We find a way to take whatever it is that we want to do and to fit it into our understanding of what the Word of God is. We alter the Word of God in order to fit our desires. Saul is doing that here. It says in verse 12 that one of the things Saul does manage to do is to build a monument. He gets down there and builds a monument. He doesn't have time to deal with Agag. He doesn't have time to deal with the mission that God has given to him, but he was able to build a monument to himself, to seek after his own glory. When Saul is confronted in verse 24 he says what exactly is happening. He says, "Oh, I am so sorry. Samuel, you just don't understand when you come to me and say that I haven't carried out the mission. I have carried out the mission." Samuel says, "Well then why do I hear sheep bleating back there? What's that?" "Oh, oh, what you don't understand is the people. They wanted to keep the sheep around. Oh, and not only that. We're actually disobeying God in order to obey him, because we're going to keep the sheep and we're going to keep the oxen so that we can sacrifice them to the Lord your God. See how faithful we are? See what we're doing? I was afraid of the people, and I was afraid of the voice of the people; and so technically we have kept all of the word that you have given us to do."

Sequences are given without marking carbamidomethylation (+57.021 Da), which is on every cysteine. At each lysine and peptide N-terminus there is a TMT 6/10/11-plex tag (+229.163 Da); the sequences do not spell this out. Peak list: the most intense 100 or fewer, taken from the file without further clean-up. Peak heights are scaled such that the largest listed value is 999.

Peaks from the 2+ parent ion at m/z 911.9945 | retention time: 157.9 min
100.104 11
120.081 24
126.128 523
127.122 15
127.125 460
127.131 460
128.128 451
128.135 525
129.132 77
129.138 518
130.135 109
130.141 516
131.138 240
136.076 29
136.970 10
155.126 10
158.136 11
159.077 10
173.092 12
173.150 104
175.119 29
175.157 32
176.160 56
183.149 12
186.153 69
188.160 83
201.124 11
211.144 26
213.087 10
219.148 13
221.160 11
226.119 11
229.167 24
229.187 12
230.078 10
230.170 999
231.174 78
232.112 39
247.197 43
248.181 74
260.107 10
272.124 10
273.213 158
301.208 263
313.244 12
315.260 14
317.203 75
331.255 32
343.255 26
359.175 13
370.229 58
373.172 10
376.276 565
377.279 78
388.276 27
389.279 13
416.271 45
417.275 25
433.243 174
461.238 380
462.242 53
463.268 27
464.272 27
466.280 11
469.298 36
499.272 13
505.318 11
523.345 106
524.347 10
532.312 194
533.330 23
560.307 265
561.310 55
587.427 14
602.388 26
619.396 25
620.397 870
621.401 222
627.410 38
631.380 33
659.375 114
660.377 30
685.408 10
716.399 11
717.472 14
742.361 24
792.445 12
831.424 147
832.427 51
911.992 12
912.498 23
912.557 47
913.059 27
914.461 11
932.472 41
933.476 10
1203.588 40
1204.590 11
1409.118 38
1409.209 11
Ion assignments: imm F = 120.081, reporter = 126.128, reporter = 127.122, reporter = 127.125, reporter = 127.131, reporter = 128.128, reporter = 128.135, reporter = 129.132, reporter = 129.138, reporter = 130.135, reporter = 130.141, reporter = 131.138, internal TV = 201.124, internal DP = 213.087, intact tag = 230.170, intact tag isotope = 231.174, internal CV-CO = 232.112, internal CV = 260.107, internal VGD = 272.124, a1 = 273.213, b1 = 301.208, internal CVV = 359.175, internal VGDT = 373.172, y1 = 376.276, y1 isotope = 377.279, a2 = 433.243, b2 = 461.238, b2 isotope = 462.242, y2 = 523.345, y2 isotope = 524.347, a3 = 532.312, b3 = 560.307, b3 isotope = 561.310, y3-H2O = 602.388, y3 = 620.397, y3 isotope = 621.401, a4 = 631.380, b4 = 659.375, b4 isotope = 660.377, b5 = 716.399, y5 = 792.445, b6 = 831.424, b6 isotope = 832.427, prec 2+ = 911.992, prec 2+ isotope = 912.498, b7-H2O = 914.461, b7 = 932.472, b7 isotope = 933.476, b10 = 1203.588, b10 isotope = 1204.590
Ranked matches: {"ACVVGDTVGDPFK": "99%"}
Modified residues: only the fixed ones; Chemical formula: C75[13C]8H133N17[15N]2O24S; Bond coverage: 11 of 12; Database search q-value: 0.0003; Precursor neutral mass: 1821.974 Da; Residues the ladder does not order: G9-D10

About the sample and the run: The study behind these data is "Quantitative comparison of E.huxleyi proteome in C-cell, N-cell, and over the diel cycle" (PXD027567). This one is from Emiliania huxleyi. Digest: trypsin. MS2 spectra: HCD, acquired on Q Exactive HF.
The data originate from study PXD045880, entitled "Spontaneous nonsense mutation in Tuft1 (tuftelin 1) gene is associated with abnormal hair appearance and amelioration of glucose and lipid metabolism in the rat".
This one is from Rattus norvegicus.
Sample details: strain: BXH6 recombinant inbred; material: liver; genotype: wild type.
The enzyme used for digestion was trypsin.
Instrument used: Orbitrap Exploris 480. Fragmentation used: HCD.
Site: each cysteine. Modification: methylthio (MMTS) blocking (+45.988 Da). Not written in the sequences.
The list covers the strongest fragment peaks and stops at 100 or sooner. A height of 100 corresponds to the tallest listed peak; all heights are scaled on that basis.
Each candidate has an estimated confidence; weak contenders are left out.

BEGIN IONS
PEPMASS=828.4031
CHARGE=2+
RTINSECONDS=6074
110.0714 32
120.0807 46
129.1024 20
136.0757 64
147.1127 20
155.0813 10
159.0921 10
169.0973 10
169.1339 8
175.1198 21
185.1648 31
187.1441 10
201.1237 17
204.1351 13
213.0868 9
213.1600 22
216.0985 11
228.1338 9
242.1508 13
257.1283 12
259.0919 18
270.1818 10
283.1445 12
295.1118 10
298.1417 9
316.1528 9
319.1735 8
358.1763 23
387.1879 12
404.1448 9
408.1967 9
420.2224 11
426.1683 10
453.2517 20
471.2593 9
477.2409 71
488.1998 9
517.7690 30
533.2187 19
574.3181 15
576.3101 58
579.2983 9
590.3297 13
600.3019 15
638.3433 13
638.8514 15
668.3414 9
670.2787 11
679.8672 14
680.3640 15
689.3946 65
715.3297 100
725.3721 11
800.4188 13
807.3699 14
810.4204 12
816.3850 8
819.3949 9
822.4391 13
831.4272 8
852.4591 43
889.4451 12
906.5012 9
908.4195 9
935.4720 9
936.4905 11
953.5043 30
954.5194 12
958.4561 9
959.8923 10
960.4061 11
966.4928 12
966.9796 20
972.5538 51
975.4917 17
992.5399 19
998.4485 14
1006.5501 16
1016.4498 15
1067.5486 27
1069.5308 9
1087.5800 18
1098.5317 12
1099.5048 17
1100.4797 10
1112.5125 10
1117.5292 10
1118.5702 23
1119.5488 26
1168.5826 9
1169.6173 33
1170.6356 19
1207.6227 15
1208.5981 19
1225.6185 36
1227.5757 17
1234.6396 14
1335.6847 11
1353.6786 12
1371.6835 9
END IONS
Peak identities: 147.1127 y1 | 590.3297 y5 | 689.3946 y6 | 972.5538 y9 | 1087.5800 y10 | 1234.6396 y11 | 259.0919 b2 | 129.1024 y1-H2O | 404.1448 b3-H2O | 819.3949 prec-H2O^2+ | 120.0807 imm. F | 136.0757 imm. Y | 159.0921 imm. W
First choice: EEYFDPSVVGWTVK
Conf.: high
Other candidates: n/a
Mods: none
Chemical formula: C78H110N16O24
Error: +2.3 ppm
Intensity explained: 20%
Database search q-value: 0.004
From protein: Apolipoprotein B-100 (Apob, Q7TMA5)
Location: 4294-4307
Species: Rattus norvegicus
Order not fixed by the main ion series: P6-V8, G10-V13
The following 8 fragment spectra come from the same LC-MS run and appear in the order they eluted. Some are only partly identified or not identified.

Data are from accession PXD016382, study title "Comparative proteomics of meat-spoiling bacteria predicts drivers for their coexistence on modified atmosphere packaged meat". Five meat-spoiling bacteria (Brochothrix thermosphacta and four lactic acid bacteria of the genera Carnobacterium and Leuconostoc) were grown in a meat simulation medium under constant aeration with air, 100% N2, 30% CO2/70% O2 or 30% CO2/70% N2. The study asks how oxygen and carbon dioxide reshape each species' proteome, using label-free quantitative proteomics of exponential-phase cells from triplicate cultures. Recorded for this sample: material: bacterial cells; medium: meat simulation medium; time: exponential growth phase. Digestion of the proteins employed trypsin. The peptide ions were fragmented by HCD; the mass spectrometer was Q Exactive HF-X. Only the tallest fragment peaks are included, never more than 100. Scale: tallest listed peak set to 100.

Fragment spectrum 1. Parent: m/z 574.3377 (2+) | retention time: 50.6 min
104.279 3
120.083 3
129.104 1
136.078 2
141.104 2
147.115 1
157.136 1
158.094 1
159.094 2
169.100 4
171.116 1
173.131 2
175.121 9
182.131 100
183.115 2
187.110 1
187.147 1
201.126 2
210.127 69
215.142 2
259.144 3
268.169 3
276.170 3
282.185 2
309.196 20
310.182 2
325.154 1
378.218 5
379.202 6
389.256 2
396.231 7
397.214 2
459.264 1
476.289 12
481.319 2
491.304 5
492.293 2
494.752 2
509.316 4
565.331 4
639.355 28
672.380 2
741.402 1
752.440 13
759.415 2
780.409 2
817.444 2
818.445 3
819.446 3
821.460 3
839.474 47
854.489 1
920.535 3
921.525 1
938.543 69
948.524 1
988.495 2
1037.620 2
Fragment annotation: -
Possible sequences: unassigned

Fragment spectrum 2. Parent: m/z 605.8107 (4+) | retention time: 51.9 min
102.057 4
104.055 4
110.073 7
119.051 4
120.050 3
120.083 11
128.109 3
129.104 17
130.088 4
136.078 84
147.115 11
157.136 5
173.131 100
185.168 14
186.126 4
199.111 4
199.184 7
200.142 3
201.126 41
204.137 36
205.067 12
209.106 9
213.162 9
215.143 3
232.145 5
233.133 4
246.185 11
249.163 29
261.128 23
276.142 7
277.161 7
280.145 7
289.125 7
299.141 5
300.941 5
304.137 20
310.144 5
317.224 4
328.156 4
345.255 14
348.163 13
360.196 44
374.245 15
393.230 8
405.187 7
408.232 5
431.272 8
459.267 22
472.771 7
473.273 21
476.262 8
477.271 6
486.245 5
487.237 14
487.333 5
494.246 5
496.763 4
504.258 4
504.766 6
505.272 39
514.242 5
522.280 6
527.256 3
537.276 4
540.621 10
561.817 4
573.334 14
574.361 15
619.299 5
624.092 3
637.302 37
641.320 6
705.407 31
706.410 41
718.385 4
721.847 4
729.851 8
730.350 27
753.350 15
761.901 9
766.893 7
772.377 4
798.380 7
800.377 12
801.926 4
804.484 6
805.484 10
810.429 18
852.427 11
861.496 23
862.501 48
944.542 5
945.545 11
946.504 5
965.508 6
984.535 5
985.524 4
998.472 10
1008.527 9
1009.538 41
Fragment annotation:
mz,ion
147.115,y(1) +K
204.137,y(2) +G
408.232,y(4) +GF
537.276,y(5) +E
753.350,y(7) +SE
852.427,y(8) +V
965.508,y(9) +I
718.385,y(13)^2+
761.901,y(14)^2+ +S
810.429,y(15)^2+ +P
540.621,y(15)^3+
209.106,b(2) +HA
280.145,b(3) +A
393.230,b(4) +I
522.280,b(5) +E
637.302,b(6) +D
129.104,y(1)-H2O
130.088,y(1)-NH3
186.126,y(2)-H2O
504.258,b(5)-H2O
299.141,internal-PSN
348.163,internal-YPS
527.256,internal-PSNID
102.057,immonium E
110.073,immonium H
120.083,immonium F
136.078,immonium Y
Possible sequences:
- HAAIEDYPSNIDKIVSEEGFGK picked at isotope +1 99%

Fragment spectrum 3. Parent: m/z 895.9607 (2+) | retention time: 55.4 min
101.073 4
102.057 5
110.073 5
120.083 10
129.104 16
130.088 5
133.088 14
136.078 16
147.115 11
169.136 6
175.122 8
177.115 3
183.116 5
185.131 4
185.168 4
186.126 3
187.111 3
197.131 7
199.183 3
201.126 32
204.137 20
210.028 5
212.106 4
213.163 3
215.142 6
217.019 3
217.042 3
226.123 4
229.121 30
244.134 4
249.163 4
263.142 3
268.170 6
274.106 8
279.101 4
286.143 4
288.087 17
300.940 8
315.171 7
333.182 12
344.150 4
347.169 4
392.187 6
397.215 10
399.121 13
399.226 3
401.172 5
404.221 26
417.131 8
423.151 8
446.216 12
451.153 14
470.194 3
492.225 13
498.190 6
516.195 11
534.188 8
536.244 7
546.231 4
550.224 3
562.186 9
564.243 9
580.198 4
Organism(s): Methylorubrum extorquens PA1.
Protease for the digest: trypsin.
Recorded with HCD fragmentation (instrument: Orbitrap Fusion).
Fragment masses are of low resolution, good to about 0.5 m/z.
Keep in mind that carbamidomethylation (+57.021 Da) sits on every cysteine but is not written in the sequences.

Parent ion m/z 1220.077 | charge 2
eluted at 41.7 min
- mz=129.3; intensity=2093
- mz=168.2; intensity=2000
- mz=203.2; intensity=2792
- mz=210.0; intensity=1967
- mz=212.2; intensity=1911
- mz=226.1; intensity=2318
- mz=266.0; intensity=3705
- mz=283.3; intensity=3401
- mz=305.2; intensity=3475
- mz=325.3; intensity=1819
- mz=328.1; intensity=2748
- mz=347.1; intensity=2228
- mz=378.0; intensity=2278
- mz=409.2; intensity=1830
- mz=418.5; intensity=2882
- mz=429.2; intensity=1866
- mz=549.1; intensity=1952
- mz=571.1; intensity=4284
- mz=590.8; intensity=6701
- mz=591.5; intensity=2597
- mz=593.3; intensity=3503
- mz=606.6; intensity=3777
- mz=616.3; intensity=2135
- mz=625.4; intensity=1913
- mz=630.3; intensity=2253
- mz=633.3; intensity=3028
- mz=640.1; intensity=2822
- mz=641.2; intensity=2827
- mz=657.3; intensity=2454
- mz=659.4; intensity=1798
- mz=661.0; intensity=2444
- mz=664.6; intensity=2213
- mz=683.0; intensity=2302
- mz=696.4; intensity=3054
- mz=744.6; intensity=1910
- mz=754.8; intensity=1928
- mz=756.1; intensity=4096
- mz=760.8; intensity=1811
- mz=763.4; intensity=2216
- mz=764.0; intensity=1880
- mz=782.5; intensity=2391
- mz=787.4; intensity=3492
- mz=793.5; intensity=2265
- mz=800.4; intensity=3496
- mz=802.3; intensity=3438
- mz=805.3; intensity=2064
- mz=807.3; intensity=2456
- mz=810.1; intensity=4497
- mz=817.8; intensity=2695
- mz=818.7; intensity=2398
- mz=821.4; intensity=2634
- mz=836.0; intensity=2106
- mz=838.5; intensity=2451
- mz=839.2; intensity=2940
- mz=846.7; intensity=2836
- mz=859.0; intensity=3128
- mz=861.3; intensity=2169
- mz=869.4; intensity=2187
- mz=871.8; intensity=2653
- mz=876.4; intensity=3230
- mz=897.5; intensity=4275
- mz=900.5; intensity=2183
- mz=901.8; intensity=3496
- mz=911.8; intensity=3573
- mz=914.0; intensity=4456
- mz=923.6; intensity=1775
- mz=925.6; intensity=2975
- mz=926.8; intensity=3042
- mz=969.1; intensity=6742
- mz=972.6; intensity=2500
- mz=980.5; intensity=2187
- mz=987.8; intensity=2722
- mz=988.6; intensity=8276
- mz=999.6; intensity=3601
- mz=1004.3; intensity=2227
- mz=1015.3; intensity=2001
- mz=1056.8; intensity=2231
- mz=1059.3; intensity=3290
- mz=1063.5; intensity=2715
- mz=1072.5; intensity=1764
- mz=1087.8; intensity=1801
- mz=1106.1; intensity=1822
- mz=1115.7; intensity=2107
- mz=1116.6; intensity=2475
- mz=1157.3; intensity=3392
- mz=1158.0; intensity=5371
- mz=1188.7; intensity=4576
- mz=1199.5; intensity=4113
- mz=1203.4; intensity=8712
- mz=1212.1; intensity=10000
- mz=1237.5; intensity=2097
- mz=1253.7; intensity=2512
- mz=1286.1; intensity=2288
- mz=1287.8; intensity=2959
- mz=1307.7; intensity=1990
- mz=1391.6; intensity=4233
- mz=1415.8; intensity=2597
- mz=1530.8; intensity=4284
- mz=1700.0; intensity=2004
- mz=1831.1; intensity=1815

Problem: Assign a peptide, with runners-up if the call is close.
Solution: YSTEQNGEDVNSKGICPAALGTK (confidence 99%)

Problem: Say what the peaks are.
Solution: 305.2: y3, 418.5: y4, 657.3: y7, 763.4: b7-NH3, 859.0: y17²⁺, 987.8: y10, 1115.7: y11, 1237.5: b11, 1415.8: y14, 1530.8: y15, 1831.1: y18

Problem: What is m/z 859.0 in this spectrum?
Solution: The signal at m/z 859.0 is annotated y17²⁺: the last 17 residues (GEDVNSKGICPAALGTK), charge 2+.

Saul knows better than that, and so do you. We think, Oh I'm living out a life of integrity. This isn't really a lie. This is necessary in order for me to be able to exist in this office complex. I couldn't tell the truth. Oh well, yeah, I'm faithful to my spouse. Yeah, I'm faithful because pornography doesn't count as unfaithfulness. Not in my mind. Oh, oh yeah. I'm somebody who is taking care of my children and loving my wife. Leaving and divorcing them just had to be done in order to be who God created me to be.
We find all kinds of ways of saying technically I am following the will of God. Technically I am carrying out the mission that God has given me to do. Then, when the Word of God comes in, either in this case through a physical prophetic presence—or when we hear the Word of God as it is coming from Scripture or when we sense the conviction that is coming from the Holy Spirit, our response is to act exactly as Saul does, which is to have an explanation and to plead our case. God tells us in Malachi that that's exactly what happens when he says to the people, "You have robbed me." Their response is, "How have we robbed you?" You define it according to your own appetite.
Rebellion in our hearts